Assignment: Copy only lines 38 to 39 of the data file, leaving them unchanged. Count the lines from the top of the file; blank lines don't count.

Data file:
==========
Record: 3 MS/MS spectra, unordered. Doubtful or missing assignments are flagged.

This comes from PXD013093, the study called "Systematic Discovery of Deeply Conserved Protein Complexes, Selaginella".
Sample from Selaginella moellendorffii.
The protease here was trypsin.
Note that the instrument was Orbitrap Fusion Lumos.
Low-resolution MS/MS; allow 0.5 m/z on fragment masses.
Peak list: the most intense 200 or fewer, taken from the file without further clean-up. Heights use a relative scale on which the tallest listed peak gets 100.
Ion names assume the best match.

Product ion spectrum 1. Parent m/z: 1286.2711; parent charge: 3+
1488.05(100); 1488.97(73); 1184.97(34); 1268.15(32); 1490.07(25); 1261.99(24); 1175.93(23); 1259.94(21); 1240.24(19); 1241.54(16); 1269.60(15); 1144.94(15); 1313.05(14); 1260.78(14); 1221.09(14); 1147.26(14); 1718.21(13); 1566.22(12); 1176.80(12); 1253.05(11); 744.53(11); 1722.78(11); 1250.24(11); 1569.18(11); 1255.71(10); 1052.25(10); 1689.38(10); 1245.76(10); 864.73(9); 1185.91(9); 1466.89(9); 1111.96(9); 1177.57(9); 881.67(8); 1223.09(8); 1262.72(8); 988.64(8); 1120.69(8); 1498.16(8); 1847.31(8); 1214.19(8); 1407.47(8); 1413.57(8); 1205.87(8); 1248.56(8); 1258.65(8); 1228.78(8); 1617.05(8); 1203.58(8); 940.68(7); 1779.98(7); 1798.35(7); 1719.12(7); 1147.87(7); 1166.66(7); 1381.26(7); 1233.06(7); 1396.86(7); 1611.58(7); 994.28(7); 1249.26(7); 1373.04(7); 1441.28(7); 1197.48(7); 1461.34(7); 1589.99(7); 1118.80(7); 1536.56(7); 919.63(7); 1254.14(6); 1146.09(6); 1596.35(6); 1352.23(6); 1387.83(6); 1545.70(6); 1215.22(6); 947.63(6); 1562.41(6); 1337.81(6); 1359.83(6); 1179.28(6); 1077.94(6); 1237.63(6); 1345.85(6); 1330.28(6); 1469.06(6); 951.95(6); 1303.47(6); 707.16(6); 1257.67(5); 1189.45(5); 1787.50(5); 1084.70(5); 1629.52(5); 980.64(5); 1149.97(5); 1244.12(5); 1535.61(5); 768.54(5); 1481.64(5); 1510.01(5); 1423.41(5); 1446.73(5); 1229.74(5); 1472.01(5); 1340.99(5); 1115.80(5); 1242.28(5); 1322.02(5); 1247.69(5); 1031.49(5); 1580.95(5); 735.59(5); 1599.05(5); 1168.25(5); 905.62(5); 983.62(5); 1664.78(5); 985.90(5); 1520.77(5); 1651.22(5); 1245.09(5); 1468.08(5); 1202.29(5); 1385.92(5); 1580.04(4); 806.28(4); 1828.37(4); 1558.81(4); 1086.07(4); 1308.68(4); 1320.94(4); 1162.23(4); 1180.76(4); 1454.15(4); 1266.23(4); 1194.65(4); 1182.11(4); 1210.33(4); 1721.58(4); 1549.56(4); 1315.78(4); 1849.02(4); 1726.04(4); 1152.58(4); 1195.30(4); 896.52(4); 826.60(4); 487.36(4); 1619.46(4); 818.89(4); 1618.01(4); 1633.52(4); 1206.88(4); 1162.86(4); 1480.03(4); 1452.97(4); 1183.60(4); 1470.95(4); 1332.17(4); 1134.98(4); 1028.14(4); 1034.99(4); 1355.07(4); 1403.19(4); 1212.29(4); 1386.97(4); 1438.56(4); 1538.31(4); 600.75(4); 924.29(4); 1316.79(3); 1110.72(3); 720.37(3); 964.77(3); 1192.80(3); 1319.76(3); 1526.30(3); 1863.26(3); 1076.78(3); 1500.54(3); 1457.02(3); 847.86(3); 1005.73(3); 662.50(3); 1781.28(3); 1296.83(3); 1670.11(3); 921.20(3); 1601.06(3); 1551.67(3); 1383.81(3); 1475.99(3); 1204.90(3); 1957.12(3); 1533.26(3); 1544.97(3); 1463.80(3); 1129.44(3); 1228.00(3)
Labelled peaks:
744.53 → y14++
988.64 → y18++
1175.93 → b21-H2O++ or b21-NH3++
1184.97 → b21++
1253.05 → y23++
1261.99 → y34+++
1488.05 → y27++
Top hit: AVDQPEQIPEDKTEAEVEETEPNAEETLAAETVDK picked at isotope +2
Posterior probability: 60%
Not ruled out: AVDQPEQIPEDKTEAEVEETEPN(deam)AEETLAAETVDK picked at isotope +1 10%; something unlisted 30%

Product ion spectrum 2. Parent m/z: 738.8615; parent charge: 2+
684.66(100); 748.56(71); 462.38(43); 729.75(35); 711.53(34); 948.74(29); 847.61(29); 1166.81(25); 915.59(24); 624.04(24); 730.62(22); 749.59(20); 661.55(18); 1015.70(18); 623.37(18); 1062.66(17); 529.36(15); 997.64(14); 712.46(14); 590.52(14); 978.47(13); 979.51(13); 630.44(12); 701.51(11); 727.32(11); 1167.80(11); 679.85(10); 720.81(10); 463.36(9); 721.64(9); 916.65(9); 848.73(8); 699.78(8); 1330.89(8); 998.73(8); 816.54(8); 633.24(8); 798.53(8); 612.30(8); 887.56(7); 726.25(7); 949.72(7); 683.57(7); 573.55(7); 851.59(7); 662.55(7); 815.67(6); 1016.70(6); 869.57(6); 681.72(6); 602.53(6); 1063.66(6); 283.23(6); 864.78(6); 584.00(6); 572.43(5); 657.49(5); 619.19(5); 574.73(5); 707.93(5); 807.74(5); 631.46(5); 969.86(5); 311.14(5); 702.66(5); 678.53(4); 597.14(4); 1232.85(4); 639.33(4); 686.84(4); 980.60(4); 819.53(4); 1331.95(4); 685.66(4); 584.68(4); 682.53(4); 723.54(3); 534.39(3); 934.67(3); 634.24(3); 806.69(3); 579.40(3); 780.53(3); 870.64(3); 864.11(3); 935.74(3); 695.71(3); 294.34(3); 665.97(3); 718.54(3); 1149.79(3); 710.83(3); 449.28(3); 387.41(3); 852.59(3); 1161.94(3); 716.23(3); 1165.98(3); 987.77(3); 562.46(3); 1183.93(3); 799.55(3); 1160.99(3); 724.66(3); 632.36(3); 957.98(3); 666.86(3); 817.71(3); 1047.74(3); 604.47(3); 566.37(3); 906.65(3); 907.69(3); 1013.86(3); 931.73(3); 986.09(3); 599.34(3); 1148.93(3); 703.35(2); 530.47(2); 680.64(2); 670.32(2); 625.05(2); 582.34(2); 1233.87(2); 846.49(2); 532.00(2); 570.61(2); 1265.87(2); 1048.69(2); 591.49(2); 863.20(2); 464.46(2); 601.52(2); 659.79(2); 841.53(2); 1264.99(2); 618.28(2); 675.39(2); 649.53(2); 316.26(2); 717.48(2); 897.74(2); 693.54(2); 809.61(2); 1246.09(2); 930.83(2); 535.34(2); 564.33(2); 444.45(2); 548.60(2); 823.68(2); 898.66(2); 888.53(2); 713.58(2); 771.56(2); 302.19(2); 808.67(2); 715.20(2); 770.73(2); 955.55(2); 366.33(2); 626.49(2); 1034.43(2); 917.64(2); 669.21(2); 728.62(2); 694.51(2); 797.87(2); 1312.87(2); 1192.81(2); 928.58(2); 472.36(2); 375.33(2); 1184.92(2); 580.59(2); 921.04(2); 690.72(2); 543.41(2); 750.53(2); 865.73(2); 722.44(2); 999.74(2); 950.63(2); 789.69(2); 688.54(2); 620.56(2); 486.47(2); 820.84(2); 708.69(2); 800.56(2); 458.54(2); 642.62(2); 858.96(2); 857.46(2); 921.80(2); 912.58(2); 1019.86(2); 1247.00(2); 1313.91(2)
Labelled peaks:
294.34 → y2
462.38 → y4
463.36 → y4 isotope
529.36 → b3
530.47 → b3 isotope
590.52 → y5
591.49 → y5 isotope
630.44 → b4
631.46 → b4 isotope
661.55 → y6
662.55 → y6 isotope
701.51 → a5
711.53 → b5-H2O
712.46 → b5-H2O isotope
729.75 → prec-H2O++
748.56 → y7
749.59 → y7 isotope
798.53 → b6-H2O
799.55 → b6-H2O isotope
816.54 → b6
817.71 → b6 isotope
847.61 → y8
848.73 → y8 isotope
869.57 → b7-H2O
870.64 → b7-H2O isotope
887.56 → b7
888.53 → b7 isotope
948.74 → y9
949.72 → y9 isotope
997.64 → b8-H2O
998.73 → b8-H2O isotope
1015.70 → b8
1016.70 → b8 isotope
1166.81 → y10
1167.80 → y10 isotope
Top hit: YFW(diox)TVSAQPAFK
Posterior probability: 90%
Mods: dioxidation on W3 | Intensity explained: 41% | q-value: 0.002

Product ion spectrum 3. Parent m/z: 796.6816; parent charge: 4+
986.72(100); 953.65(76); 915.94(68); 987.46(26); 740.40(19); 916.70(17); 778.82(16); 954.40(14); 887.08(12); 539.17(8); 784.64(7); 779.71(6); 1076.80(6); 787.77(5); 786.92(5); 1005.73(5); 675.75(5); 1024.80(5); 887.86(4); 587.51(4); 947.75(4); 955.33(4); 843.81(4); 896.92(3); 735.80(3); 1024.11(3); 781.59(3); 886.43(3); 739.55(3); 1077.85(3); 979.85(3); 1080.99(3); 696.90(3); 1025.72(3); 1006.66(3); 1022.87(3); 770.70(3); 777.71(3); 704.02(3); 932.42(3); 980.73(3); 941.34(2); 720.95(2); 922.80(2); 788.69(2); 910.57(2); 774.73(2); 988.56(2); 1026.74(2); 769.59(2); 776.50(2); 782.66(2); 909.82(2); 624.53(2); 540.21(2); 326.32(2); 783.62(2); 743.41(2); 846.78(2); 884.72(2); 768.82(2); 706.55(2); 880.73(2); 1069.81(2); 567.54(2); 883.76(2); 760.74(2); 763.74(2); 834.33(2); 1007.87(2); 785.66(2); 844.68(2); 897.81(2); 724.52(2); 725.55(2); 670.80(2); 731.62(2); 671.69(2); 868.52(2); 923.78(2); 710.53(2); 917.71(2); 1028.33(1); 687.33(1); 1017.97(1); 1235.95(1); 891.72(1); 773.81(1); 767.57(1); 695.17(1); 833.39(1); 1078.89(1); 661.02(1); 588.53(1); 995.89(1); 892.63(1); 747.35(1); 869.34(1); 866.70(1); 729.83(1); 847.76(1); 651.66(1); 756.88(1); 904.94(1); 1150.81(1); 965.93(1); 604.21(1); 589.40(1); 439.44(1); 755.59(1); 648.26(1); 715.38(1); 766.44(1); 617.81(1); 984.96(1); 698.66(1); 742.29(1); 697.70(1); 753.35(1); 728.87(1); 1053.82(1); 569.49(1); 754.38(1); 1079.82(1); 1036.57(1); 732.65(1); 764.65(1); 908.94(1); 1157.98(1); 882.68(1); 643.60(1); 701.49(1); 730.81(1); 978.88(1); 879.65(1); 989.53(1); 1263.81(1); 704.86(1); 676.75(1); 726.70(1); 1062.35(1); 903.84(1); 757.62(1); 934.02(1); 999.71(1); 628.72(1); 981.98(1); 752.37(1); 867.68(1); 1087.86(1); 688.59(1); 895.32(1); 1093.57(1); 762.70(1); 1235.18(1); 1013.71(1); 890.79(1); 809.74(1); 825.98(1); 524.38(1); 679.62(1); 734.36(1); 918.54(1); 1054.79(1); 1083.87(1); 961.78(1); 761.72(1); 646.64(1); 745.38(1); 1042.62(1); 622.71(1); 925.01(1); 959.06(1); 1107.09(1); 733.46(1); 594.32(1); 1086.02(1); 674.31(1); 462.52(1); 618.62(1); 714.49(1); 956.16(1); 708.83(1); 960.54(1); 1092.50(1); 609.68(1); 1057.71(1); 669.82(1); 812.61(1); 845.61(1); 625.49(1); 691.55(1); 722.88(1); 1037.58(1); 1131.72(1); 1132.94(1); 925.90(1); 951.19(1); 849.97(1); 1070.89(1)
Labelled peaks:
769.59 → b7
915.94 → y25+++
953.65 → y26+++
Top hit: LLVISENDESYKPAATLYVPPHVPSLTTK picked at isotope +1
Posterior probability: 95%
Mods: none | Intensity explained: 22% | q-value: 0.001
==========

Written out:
712.46 → b5-H2O isotope
729.75 → prec-H2O++